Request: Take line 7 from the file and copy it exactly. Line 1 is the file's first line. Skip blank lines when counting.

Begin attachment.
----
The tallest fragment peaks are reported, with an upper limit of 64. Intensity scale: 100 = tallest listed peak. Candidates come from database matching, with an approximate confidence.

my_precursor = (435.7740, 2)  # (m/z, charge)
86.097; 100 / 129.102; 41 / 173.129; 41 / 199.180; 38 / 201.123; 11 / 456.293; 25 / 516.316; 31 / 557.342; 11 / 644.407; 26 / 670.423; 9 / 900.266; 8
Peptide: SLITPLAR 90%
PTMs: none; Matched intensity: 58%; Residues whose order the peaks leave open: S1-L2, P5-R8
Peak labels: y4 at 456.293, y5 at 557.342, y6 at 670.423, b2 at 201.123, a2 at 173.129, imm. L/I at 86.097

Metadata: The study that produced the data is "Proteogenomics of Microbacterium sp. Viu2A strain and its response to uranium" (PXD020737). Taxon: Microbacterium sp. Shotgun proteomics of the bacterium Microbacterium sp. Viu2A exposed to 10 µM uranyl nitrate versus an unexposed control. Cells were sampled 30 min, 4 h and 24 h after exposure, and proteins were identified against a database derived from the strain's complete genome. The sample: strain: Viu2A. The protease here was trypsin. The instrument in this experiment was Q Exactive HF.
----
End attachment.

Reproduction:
Metadata: The study that produced the data is "Proteogenomics of Microbacterium sp. Viu2A strain and its response to uranium" (PXD020737). Taxon: Microbacterium sp. Shotgun proteomics of the bacterium Microbacterium sp. Viu2A exposed to 10 µM uranyl nitrate versus an unexposed control. Cells were sampled 30 min, 4 h and 24 h after exposure, and proteins were identified against a database derived from the strain's complete genome. The sample: strain: Viu2A. The protease here was trypsin. The instrument in this experiment was Q Exactive HF.